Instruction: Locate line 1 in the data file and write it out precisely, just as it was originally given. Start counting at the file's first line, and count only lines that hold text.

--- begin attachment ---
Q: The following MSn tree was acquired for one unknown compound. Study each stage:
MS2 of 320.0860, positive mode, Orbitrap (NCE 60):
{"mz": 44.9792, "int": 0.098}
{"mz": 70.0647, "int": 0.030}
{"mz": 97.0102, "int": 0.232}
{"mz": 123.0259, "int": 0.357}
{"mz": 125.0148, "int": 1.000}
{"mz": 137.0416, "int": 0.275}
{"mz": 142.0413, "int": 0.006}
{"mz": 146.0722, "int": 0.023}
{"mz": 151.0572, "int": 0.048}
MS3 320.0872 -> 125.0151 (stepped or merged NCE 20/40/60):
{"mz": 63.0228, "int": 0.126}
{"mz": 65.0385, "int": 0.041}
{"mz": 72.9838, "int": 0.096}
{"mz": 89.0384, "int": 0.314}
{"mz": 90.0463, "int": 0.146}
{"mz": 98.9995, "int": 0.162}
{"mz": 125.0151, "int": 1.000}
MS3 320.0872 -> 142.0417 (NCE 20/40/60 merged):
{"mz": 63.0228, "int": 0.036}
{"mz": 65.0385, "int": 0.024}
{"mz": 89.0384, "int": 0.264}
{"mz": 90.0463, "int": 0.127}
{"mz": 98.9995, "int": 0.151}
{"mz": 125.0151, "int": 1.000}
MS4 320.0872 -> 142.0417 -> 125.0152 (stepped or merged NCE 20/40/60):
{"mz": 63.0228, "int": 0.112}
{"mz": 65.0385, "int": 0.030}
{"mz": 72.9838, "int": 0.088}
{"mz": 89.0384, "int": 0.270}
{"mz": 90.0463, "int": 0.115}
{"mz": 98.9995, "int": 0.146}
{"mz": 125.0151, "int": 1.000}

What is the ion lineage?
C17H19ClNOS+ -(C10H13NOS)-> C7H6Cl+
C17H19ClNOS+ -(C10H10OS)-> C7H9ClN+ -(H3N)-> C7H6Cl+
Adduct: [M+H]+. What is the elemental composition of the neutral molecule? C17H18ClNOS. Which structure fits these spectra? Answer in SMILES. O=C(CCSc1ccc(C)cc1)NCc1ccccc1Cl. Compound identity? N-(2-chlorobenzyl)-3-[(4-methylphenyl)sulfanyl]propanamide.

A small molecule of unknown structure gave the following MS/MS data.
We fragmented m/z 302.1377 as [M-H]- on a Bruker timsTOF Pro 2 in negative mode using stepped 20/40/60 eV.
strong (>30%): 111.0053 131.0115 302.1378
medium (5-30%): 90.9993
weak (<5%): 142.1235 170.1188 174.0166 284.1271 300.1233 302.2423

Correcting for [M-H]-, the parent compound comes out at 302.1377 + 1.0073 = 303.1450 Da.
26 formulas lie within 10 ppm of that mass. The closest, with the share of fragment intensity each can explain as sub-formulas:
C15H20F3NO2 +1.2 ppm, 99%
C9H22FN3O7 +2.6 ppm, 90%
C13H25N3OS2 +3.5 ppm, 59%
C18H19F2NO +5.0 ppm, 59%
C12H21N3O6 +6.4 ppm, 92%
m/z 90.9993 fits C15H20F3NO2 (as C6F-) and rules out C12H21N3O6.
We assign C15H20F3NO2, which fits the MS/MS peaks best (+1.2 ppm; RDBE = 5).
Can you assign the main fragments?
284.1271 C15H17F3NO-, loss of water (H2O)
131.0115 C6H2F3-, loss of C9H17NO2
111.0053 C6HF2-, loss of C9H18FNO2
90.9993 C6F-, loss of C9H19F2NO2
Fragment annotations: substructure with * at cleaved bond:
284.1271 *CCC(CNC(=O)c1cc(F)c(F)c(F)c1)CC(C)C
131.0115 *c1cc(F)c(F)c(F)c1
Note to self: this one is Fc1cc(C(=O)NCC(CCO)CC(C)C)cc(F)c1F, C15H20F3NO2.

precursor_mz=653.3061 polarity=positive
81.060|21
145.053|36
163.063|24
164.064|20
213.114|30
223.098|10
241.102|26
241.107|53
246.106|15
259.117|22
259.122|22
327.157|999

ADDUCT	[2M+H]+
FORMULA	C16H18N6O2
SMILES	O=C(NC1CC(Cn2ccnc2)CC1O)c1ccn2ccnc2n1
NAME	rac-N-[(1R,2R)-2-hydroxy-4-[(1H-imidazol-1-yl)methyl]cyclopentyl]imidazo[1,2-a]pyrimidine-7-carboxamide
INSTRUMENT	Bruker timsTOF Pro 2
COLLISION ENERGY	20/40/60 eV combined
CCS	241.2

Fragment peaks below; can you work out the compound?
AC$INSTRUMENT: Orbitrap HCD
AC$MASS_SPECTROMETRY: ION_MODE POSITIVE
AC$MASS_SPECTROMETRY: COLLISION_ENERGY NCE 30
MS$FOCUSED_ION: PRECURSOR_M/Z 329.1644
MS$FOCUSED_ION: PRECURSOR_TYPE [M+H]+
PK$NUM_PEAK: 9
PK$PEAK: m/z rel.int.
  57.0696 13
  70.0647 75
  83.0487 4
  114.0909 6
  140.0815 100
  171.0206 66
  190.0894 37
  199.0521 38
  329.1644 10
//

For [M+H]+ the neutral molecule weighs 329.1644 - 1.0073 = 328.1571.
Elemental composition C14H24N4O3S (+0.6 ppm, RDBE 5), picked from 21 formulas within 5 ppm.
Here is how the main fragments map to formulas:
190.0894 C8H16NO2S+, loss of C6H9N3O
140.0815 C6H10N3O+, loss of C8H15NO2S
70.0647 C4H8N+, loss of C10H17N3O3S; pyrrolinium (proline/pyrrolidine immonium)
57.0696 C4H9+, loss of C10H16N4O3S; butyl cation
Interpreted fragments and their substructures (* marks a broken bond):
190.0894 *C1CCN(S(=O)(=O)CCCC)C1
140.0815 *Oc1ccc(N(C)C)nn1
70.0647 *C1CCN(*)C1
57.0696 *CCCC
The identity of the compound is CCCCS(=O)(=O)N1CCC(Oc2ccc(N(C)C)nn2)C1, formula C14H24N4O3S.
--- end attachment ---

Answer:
Q: The following MSn tree was acquired for one unknown compound. Study each stage: